It is my belief that we are currently experiencing a defining moment in history. Eight days ago, on October 6th, Brett Kavanaugh was sworn into the United States Supreme Court where he will preside over cases whose outcomes affect millions of Americans. With a majority conservative panel, many fear that the Supreme Court will now set precedents that strictly limit the rights of women, individuals of the LGBTQ+ community and other already marginalized groups. The landmark case Roe v. Wade and the reproductive rights granted to women in America as a result have been put in the national spotlight in the past months as many fear they will soon be overturned.
For the first time in MVMENT’s history, we decided to pinpoint a focus for our issue: Roe v. Wade, and more broadly, the state of reproductive rights. While not every piece in this Issue is related to this theme, understanding the systems currently in place is vital to changing the status quo and to reforming a larger culture of marginalization, not only behind closed doors and in the dark corners of college parties, but also out in the open, all around us. Our goal has always been to improve with every issue, aiming to find a way to tackle issues of gender and sexuality not only through a variety of perspectives, but also using many different mediums. Issue 6 is another step towards finding that balance, with more current events and investigative journalism pieces than any previous issue. We believe that emphasizing specific themes in this issue developed more depth and cohesion than we have had before.
In many ways, it seems inappropriate for me to write anything more personal about Kavanaugh’s confirmation that to say that I am disgusted. As one MVMENT staffer frankly put it: “you’re a straight, cis-gendered dude; your freedoms are safe.” She is right. I am not worried that my right to marry, start a family or buy contraception will be taken. I am not worried that I will be too young, too underprepared, yet left with no option but to have a child I cannot take care of. I am not afraid because I am a straight, cis man living in a system built by straight, cis men who find it easier to cast aside the shouts of millions than confront the broken system we have created.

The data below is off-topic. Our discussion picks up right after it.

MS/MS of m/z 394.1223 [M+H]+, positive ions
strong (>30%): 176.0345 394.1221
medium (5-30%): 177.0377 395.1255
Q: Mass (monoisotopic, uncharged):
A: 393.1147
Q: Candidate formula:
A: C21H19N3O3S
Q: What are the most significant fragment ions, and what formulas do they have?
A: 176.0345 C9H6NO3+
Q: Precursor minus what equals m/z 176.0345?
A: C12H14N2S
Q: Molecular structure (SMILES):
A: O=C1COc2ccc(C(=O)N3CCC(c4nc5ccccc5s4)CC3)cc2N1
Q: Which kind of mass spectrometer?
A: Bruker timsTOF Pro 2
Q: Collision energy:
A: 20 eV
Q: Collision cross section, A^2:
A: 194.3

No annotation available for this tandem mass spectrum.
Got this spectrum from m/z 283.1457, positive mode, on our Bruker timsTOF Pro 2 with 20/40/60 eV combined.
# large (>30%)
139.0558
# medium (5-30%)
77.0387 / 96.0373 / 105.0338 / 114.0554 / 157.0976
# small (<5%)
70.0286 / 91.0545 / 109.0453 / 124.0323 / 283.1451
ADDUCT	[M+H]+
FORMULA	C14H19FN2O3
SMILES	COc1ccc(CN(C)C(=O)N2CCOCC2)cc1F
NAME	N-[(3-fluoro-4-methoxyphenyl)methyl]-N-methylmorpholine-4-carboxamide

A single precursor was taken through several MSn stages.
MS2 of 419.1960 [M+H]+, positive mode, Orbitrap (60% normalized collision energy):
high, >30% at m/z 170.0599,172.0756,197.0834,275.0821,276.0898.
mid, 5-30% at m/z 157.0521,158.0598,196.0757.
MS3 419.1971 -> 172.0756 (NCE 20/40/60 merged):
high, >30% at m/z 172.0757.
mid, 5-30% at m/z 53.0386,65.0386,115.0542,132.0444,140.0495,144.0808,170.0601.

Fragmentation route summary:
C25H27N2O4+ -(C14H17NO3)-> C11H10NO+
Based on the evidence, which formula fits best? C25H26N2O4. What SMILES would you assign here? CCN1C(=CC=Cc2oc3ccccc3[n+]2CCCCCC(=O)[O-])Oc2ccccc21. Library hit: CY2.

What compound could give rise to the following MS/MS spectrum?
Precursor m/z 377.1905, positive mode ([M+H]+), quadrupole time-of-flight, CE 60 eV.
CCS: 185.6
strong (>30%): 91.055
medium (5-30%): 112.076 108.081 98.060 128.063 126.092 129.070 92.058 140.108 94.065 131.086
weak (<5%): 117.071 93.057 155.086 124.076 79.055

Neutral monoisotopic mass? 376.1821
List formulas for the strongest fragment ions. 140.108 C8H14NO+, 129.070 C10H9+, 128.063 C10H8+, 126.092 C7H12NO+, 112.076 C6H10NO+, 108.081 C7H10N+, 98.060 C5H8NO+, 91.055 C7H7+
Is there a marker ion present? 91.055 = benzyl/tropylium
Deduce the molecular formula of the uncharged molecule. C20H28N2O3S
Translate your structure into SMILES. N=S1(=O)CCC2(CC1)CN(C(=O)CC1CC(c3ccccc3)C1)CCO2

During Justice Kavanaugh’s confirmation, three women came forth with accusations of sexual misconduct, and Dr. Christine Blasey Ford testified before the Senate judiciary committee. Her emotional account of being sexually assaulted at a highschool house party stands testament to the strength it requires to speak up. It shows us the power of our voices to ignite discussion, unify millions and empower victims to know that they are not alone. When you read the pieces in this issue, remember that these are highschool and college students. The girl who cried in her car before getting her abortion may be your classmate. The teen who woke up to find her friend’s older brother assaulting her might live down your street. To those who dismiss statistics, pay attention here. Pay attention to the narratives of these students whose voices you may already know.
The work we do is more important now than ever. For those who read Issue 6, post on social media, share these pieces with your classmates, your friends, your sports teams and your families, because it is time to confront these issues and drive change. To those who can vote, Midterm elections are November 6th. Please go out and make your voice heard by casting your vote—it really does matter. Finally, for those who are interested in getting involved with us, we are currently looking for passionate and accountable students as we continue to expand as an organization. We have 10 different groups, ranging from writing to illustrations to coding to PR/marking/outreach and many more in between. For those who are interested in getting involved with us in any capacity, or curious to learn more about our operation, the board positions, submission process, and more, please email email@example.com.
I’ll conclude with a message I wrote and sent to the entire MVMENT Board minutes after learning Kavanaugh had been confirmed by the Senate:
Like many of you, I am sad but not shocked by the Kavanaugh confirmation. For those of us who watched Dr. Ford’s incredible testimony, her strength and tenacity will remain an inspiration to the work we do and survivors across the country. I am writing this immediately after finding out, and frankly I can’t quantify all of the thoughts going through my mind. The work we do now is more important than ever, because even if Dr. Ford’s testimony and the two other brave women who came forward weren’t successful in changing the vote, they told the truth and impacted millions of us across the country. In today’s world, I believe the conversations we have, the people we empower and the work we do is incredibly important in changing the dialogue about these issues. For many of you, the emotions you’re feeling are much more poignant and powerful because you directly are affected by this man’s appointment to the Supreme Court. We are here for you. We stand together. But we push forward, continue to broadcast voices that have been silenced for too long and demand the change we need to see.
Read. Engage. Discuss. The culture we live in can only survive in silence.
Editor In Chief